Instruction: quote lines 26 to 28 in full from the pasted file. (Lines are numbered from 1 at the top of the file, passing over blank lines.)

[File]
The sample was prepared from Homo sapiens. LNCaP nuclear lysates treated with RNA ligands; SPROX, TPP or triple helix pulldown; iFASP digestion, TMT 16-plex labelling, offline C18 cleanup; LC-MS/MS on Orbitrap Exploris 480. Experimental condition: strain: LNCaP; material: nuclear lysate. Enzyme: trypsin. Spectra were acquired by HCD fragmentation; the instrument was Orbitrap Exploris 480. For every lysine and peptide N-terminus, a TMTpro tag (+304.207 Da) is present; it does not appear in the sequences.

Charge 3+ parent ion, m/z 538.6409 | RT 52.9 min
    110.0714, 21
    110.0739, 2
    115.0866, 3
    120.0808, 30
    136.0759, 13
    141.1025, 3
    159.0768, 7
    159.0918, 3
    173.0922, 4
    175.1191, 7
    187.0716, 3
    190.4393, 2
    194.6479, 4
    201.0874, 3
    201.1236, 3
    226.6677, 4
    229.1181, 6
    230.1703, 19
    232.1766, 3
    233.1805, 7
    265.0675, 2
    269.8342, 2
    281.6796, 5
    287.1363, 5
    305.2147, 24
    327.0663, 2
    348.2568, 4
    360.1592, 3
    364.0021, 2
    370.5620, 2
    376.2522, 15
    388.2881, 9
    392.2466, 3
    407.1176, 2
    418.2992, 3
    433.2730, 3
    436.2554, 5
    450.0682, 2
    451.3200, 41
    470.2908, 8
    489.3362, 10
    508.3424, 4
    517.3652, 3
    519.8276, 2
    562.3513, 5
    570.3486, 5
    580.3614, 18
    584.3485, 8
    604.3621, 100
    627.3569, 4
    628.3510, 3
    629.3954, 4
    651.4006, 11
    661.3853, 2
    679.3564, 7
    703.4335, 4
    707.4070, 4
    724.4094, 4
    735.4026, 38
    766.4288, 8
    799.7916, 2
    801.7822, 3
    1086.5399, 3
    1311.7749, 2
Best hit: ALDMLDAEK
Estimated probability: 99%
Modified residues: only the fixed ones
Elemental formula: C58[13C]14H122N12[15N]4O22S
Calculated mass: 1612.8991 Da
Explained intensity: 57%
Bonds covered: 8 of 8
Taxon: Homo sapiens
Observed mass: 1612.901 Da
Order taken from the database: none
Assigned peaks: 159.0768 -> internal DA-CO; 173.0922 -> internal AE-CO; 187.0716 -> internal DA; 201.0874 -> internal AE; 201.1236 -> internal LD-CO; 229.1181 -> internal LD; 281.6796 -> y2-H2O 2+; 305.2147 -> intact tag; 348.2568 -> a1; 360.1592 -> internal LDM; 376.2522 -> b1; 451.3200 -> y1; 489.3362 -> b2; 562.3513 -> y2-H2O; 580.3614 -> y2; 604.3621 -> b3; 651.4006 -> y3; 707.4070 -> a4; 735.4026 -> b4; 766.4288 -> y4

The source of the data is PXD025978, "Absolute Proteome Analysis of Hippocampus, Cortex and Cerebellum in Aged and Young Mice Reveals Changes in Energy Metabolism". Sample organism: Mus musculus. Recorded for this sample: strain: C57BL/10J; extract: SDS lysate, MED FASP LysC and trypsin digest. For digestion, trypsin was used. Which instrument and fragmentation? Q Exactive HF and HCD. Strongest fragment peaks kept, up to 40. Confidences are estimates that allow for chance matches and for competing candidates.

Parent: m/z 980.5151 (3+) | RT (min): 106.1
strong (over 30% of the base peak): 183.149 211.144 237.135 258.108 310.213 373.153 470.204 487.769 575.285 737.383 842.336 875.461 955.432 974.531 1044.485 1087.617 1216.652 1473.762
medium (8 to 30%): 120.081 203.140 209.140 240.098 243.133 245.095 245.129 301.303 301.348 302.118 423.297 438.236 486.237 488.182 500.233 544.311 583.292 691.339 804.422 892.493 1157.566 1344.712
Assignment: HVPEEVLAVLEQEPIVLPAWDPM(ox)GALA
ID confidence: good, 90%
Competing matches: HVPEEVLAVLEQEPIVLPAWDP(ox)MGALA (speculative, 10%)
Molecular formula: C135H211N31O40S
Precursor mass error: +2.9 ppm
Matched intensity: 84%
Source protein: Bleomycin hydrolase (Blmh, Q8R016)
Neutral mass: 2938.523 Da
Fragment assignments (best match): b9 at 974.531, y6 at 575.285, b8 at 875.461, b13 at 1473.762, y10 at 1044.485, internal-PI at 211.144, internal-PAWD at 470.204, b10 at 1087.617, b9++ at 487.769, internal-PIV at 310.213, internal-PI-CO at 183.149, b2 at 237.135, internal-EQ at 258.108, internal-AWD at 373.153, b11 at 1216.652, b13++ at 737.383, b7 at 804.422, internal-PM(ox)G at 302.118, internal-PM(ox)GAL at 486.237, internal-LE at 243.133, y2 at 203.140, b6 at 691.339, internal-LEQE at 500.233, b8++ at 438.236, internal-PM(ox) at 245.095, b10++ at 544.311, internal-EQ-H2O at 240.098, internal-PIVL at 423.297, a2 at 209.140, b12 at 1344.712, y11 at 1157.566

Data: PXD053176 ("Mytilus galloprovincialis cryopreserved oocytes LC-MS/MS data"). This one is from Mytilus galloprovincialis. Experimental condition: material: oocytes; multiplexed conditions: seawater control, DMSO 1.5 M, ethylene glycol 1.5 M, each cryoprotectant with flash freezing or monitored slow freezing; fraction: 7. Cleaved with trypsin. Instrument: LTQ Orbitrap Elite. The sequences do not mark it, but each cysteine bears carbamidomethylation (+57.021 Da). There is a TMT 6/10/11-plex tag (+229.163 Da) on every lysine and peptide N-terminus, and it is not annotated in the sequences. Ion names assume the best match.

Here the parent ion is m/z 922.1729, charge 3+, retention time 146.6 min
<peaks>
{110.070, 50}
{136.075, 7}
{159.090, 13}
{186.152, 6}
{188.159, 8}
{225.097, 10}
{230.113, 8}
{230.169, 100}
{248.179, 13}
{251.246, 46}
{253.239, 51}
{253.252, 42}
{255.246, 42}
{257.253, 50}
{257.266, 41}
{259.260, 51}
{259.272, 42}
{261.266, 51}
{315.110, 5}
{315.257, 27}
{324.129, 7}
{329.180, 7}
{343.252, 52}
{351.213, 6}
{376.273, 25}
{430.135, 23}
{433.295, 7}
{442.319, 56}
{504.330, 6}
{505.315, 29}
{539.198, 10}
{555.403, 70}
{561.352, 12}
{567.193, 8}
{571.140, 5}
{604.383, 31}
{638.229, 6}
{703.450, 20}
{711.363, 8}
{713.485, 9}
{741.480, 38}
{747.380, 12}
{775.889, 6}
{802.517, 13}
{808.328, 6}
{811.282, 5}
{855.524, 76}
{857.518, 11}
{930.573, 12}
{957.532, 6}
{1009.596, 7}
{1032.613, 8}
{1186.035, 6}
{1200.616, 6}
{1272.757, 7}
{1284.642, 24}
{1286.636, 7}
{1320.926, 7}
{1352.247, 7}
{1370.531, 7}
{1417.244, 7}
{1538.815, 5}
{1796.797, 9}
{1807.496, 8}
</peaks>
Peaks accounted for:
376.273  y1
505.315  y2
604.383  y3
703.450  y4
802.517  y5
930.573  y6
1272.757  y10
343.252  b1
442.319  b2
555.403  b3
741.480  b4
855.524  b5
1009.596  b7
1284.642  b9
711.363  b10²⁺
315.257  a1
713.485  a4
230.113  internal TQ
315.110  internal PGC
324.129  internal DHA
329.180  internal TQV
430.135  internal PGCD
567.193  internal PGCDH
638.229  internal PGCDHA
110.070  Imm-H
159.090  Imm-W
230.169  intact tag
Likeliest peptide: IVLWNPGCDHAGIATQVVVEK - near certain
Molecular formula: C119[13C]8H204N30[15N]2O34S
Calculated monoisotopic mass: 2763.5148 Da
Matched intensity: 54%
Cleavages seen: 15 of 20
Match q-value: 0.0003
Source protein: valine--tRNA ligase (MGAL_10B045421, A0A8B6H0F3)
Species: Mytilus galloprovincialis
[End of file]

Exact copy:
    287.1363, 5
    305.2147, 24
    327.0663, 2